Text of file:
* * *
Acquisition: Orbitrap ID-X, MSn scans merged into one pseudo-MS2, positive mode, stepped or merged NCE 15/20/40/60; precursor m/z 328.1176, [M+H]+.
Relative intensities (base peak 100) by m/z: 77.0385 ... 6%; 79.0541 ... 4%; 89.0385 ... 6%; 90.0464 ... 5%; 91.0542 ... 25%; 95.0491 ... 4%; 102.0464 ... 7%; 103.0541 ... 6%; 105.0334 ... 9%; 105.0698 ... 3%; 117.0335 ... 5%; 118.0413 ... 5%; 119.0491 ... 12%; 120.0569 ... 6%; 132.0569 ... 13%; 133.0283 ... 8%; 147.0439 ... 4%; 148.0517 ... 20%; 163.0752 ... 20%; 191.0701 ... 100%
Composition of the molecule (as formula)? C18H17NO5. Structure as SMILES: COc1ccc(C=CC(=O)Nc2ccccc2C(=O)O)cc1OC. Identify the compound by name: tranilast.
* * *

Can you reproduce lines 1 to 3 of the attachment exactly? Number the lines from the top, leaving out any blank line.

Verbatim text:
Acquisition: Orbitrap ID-X, MSn scans merged into one pseudo-MS2, positive mode, stepped or merged NCE 15/20/40/60; precursor m/z 328.1176, [M+H]+.
Relative intensities (base peak 100) by m/z: 77.0385 ... 6%; 79.0541 ... 4%; 89.0385 ... 6%; 90.0464 ... 5%; 91.0542 ... 25%; 95.0491 ... 4%; 102.0464 ... 7%; 103.0541 ... 6%; 105.0334 ... 9%; 105.0698 ... 3%; 117.0335 ... 5%; 118.0413 ... 5%; 119.0491 ... 12%; 120.0569 ... 6%; 132.0569 ... 13%; 133.0283 ... 8%; 147.0439 ... 4%; 148.0517 ... 20%; 163.0752 ... 20%; 191.0701 ... 100%
Composition of the molecule (as formula)? C18H17NO5. Structure as SMILES: COc1ccc(C=CC(=O)Nc2ccccc2C(=O)O)cc1OC. Identify the compound by name: tranilast.